A $1 billion company that doesn’t make any money? That’s a unicorn, and there’s never been more of them around.
There’s nothing mythological about a unicorn – at least not in the world of technology. A unicorn is a technology company that has a massive valuation, despite the fact it’s not really making any money. Difinitively, a unicorn is a $1 billion company, as valued by the venture capital industry. Groupon was the first of them, but now there are as many as 100 others which share this dubious honour.
It’s not all bad press for unicorns; they’re fast-growing with a valuation that reflects their prospects. There are several unicorn companies out there which are pretty exciting: DocuSign, Dropbox, Evernote and Hootsuite all have a strong market presence and positive customer reviews. To a pessimist, however, a unicorn company is over-hyped, with no chance of ever really coming good on its promises.
Facebook is a fine example of a unicorn company who made the leap into the realm of real business: this company managed to take its high number of non-paying users and translate them into a business that makes money. Fellow unicorns are often valued on the basis of their user numbers, as well as growth and engagement. These types of companies often operate on an advertising model, or a freemium model where most people use the service for free, while only some pay. But as many former unicorns have come to realise, there’s no guaranteed route for turning popularity into cash.
So for many unicorn founders, the best bet may well be to sell their company at the top price – that way they can cash out before having to deal with any of these problems. “It is easy to see why promising startups (and their backers) want to become a member of the unicorn club. It helps entrepreneurs gain credibility- their greatest hurdle – with future investors, business partners and, most importantly, their most talented staff,” writes The Economist.
Awareness that the valuations may be precarious does also seem to be high in the investor community, suggests a recent study by law firm Fenwick & West. After looking at 37 fundraising deals involving unicorn companies, the study found that each of them contained a clause where the investors protected themselves against losing money in a future acquisition or stockmarket float: “Investors received terms that provided a fair amount of downside protection for their investment, especially in the event of an acquisition.”.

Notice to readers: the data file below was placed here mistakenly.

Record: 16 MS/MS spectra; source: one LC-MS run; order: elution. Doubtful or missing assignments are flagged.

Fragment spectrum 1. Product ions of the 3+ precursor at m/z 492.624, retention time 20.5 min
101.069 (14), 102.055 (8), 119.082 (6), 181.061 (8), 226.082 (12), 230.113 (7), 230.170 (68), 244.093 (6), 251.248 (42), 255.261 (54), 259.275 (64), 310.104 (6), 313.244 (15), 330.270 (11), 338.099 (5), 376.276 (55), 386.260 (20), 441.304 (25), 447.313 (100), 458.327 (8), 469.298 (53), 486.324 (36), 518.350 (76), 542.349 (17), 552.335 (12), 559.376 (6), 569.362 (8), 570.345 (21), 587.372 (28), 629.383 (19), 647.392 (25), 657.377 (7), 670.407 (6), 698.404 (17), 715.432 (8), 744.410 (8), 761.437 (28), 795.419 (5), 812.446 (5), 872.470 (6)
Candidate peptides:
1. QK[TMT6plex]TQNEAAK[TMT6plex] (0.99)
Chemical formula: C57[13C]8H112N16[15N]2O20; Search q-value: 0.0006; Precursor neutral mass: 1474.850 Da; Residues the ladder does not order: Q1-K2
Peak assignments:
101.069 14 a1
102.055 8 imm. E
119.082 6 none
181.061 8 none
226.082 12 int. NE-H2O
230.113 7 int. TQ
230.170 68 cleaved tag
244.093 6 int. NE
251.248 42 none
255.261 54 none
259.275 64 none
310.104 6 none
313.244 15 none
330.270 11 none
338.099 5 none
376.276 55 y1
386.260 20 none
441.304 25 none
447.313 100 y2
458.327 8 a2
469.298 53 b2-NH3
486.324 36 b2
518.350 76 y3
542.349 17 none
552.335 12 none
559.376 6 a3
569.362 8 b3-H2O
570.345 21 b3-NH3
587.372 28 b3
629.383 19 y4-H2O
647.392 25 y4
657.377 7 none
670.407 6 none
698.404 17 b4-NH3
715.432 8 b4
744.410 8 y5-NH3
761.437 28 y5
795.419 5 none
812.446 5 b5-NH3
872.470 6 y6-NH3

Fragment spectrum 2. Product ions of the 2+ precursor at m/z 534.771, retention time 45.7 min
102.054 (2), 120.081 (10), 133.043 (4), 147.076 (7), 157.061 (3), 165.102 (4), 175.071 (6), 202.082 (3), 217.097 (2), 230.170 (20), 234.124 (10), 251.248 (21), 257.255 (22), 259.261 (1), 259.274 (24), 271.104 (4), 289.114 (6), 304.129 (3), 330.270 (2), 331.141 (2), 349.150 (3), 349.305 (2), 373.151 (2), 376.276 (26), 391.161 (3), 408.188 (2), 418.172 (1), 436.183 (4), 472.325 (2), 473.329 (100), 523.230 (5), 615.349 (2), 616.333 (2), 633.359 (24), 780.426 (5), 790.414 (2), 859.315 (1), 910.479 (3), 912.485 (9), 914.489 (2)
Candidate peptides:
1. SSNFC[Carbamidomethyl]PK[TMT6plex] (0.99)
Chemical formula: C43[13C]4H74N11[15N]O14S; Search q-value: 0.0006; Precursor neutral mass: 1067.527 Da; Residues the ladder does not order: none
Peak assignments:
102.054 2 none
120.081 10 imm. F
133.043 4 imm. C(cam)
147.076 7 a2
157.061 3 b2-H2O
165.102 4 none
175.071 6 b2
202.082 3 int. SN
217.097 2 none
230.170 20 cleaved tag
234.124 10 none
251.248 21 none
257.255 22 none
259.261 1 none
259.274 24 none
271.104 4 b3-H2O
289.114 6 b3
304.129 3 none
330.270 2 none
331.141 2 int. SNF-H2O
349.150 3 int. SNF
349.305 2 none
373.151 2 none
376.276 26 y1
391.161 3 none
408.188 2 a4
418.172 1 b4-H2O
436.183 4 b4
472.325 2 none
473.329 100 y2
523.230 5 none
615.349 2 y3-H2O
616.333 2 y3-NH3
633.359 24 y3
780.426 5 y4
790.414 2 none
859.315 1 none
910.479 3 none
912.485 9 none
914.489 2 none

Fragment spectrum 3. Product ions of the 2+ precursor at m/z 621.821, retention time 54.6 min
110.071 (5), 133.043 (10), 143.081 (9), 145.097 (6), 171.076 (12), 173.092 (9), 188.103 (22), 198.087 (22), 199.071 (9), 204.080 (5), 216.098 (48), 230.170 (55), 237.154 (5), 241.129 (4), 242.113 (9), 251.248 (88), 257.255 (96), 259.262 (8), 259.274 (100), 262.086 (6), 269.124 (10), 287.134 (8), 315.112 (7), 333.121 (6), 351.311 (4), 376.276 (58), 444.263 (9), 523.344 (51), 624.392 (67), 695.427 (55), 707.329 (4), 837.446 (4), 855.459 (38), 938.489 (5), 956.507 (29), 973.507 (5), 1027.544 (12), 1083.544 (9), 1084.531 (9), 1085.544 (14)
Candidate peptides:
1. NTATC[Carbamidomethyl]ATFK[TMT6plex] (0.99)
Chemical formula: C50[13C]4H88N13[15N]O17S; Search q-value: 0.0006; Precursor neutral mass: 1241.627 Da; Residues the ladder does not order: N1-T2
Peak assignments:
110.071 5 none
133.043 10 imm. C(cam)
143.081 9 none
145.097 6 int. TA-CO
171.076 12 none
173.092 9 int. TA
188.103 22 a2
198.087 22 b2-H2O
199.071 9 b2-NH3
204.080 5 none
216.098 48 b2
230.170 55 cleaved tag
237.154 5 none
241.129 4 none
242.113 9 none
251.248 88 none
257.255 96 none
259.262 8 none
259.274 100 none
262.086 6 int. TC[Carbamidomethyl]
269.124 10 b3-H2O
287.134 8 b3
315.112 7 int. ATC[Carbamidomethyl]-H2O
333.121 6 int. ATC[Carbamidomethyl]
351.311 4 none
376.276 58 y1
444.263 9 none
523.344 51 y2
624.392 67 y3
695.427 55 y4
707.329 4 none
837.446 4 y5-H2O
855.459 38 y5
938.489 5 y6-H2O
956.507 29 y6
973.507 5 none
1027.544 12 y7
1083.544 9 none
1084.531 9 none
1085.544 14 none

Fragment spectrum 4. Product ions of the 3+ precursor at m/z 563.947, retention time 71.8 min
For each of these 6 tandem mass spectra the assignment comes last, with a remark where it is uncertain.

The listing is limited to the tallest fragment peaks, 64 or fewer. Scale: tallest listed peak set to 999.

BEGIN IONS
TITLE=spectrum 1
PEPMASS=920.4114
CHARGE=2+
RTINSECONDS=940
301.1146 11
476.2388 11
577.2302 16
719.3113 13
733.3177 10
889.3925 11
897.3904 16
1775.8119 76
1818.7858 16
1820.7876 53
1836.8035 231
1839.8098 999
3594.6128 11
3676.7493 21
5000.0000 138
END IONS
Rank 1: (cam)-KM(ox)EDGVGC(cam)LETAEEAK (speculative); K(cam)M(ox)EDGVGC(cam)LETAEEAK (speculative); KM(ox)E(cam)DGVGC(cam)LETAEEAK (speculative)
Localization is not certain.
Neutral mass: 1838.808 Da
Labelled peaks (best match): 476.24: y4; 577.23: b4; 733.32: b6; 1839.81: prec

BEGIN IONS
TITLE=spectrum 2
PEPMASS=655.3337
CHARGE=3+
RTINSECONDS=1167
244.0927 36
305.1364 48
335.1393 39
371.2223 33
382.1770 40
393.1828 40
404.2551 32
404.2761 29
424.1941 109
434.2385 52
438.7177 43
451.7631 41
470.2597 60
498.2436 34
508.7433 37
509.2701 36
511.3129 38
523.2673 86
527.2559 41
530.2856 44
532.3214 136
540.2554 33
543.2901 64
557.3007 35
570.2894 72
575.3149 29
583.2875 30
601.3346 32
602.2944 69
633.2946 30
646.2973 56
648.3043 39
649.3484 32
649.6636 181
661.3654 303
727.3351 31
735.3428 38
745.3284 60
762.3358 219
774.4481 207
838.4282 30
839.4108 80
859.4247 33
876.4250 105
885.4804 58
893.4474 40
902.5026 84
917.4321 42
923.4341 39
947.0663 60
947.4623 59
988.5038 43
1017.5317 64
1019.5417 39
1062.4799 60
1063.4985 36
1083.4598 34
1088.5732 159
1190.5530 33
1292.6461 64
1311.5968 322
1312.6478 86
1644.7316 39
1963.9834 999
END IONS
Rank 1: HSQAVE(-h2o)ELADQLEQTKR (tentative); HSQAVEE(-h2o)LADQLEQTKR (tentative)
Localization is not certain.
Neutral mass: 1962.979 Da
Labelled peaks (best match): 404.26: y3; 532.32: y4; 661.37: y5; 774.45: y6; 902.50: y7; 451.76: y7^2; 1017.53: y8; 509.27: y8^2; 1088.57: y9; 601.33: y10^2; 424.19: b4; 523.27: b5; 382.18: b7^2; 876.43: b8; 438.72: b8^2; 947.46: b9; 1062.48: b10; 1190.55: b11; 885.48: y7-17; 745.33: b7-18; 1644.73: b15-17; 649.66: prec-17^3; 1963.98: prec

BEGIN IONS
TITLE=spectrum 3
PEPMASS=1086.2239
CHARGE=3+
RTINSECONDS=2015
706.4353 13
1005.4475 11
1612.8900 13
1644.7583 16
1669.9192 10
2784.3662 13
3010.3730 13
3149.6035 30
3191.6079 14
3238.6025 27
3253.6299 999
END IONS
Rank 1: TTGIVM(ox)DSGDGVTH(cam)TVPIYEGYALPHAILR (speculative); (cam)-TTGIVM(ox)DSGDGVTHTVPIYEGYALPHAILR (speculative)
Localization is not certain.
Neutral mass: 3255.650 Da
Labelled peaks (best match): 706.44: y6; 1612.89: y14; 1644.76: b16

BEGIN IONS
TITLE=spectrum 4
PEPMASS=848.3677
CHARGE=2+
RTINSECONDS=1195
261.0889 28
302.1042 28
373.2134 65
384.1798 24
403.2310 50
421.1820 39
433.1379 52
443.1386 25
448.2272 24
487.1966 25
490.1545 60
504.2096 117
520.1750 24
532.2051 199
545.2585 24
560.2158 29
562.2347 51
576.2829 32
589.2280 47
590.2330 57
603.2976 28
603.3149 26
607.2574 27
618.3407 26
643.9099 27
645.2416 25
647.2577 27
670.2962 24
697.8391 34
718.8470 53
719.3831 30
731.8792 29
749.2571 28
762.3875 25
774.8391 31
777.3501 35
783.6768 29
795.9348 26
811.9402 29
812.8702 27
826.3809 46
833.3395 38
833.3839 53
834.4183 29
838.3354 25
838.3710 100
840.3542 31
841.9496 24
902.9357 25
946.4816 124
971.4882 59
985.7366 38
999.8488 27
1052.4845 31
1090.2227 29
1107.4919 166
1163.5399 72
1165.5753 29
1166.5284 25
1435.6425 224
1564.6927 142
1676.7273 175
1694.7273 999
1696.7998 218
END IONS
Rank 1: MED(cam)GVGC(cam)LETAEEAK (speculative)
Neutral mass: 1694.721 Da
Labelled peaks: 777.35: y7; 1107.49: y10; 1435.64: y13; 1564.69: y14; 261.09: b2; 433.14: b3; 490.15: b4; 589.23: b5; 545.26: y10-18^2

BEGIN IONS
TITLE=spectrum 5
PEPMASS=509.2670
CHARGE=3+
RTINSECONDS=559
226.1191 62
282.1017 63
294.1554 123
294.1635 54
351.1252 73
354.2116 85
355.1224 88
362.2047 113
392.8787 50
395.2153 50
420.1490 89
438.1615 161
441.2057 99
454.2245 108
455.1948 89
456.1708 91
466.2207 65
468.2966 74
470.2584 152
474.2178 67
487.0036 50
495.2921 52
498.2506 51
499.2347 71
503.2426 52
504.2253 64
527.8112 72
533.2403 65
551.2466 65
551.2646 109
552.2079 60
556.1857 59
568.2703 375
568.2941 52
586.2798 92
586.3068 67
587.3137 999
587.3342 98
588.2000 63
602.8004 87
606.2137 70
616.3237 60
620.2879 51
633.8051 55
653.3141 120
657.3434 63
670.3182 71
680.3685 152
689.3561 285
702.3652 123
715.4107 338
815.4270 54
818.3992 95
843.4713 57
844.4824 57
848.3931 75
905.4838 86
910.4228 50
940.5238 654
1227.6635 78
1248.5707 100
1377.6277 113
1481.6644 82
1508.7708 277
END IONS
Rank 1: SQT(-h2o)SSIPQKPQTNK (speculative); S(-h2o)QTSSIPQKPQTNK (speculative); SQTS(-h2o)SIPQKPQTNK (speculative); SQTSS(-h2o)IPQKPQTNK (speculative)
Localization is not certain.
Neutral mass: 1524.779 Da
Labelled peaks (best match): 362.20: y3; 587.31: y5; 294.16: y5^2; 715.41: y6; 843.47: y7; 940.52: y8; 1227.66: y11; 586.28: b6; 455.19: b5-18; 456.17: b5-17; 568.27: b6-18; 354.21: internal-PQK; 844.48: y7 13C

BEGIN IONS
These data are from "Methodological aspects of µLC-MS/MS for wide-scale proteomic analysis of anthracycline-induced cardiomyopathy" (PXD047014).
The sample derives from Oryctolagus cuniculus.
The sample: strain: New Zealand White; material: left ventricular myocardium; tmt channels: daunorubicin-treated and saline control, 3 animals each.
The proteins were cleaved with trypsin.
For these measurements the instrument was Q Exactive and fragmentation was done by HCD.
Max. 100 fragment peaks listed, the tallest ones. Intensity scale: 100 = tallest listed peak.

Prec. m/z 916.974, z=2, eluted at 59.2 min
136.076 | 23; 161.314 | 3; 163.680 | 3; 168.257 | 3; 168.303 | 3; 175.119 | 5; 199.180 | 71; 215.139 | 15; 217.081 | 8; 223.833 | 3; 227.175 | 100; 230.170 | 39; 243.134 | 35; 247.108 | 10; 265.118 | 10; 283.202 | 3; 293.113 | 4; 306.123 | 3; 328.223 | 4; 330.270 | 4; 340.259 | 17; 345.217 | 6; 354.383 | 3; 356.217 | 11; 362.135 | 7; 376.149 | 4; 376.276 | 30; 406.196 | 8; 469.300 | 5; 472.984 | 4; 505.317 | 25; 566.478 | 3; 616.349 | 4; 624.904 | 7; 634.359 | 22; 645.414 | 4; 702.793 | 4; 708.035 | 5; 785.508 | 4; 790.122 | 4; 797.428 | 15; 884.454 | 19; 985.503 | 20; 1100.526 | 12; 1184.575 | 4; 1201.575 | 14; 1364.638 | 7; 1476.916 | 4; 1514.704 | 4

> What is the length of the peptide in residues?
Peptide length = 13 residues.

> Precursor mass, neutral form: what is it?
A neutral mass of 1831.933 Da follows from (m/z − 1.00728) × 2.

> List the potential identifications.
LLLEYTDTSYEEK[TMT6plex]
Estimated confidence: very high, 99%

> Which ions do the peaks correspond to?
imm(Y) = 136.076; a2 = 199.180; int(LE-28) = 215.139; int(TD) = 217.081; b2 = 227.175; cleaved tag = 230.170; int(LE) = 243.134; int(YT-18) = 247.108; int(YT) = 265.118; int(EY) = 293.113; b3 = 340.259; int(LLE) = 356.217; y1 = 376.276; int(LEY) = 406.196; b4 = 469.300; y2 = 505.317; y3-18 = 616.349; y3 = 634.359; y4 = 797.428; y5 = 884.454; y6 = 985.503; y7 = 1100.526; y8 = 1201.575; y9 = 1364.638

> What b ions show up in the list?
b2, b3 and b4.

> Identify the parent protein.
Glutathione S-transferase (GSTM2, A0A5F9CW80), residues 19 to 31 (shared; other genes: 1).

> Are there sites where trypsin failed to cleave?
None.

So while creating a unicorn may make some founders rich, or at least get them their next job, one interesting question remains: are unicorns creating good tech businesses? Technology adviser Andrew Chen, who’s also an investor with AngelList, says no – we should be trying to build “forever companies” instead. “[Being a unicorn] is the ultimate vanity metric, because $1 billion of shareholder value is merely the lagging indicator that we’ve created something useful for the world. This should never, in itself, be the goal of starting up a company,” says Chen, arguing we have reached “peak” unicorn and should move on: “Let’s focus on the inputs for building impactful, lasting companies, where wealth creation is a side effect of doing a great job.”.
Of course, sometimes a “forever company” and a unicorn is the same thing – Facebook shows no signs of disappearing any time soon. Online craft retailer Etsy floated for $1.8 billion earlier this year; the hype was real then too. The point is that it’s very difficult to differentiate between a unicorn and a good company before things have had time to play out, so we may not see the end of this trend for a while yet. But to pull out an old-school investment truism to close off this post on a very modern investment phenomenon: “Only when the tide goes out do you discover who’s been swimming naked.”. Investment guru Warren Buffett said that, and he’s right this time too: if a unicorn can’t work out a way to make some hard cash, that hotshot valuation will disappear very, very soon.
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